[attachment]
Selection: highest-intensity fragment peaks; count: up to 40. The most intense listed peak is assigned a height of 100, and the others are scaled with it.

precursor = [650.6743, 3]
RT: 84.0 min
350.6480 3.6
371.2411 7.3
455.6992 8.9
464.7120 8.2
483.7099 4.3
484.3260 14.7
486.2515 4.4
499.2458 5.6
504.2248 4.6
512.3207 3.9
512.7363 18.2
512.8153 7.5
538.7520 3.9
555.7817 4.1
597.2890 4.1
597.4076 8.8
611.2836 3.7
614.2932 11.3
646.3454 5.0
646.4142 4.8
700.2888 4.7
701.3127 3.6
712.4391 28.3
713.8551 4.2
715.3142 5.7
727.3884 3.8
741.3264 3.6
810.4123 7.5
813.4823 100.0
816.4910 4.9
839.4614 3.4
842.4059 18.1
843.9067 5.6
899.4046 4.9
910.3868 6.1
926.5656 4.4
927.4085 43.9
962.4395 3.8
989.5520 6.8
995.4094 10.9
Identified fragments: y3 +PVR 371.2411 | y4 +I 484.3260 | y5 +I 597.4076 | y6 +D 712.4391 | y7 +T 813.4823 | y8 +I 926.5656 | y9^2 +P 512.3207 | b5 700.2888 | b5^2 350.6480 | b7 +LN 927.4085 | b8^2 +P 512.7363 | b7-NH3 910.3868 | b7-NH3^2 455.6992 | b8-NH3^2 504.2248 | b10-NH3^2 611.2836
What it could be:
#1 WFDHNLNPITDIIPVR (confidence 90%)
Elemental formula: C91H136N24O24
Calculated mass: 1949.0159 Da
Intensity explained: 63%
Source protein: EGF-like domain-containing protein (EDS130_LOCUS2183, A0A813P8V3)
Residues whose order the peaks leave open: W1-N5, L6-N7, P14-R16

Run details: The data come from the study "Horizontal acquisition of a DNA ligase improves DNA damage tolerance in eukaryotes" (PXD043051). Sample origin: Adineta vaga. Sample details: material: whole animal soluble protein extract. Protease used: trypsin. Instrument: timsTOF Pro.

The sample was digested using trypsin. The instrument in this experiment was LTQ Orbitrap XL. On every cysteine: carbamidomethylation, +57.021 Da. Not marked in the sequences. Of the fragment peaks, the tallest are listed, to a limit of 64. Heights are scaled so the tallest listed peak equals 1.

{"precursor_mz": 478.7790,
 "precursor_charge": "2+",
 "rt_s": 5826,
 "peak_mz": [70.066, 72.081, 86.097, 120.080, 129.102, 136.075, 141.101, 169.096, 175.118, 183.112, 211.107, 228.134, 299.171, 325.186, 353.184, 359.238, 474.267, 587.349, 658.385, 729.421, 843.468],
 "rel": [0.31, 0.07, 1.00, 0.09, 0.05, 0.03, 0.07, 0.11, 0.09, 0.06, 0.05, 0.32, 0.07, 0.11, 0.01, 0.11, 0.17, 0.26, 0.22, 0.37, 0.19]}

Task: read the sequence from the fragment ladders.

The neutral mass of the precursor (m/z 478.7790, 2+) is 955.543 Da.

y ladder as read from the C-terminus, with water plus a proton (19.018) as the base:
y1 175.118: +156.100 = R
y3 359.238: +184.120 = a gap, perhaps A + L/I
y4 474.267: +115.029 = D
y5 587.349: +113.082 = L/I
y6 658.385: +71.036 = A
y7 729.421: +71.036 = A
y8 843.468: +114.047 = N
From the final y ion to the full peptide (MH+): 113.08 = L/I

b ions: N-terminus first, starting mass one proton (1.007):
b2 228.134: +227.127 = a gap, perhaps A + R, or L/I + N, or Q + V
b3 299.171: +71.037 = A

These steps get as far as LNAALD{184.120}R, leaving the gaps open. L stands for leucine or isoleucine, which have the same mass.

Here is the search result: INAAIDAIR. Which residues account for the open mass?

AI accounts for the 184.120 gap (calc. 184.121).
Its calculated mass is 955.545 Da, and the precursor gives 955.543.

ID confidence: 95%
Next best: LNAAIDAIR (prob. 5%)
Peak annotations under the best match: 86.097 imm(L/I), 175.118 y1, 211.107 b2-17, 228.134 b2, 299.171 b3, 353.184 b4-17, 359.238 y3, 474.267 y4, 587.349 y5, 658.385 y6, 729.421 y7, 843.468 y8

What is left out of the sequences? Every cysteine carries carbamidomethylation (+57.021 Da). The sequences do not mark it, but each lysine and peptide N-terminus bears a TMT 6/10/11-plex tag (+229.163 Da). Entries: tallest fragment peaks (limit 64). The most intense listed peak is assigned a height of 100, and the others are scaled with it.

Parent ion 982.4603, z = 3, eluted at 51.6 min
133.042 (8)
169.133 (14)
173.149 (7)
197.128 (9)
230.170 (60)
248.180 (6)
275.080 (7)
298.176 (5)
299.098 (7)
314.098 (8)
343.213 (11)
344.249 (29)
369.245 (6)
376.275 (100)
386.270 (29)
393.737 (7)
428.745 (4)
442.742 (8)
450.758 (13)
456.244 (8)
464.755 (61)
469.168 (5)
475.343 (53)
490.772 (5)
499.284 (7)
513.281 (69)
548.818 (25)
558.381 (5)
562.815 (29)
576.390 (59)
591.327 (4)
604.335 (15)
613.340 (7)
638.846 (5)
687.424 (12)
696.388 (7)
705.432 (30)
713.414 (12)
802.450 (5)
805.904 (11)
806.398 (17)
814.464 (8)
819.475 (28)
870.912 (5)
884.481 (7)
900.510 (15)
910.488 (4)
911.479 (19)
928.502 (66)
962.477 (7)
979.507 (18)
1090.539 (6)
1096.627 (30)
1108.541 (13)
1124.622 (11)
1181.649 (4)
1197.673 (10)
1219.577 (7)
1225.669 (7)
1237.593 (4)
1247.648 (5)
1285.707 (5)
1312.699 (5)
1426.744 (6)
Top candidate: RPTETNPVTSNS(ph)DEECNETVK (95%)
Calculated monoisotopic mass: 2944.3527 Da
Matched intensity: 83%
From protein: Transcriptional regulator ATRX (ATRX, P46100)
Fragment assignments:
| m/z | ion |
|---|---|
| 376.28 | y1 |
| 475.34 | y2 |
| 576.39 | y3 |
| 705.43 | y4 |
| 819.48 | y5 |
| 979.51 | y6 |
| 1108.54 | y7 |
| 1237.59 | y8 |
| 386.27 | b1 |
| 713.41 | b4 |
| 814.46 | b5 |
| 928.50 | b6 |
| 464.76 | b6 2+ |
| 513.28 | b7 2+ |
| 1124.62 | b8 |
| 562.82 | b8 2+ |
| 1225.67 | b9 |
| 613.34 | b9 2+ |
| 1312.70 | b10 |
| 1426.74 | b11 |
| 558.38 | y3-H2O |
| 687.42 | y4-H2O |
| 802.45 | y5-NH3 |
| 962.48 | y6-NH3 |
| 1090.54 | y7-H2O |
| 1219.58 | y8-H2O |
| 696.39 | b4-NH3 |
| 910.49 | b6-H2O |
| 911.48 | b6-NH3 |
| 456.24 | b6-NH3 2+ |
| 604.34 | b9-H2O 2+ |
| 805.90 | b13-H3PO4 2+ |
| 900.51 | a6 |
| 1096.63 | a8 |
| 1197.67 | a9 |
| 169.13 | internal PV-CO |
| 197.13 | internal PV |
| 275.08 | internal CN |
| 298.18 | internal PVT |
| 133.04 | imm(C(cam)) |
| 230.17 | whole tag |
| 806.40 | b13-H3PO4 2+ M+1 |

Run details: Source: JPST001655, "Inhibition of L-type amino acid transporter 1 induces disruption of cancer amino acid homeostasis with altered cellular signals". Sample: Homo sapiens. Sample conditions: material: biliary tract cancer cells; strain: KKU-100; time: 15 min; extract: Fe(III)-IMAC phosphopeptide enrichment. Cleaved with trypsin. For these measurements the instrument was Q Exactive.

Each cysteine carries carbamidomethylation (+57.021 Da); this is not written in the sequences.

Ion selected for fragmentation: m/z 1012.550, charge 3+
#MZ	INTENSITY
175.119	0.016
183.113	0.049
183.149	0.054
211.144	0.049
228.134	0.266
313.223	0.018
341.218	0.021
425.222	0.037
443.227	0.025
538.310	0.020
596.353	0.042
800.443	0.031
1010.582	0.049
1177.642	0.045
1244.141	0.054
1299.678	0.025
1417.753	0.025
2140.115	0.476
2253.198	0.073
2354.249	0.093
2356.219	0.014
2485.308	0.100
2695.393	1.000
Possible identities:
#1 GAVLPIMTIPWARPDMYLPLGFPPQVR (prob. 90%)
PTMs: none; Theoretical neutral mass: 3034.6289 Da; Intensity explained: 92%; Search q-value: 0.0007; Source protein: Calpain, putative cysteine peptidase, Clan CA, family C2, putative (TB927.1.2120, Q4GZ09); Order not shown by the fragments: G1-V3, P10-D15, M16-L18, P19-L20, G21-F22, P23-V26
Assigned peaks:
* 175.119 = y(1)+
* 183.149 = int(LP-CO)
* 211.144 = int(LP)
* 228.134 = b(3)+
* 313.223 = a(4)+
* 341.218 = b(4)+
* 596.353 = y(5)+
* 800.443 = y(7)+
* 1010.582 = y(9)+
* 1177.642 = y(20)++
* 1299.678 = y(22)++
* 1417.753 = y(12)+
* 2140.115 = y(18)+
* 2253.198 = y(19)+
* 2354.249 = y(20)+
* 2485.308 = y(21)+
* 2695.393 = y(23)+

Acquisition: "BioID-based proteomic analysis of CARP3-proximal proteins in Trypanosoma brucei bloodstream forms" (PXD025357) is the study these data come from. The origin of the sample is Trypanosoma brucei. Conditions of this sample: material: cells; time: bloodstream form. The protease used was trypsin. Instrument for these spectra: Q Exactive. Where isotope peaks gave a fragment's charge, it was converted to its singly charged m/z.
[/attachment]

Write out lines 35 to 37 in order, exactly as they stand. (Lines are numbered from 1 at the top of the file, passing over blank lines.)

842.4059 18.1
843.9067 5.6
899.4046 4.9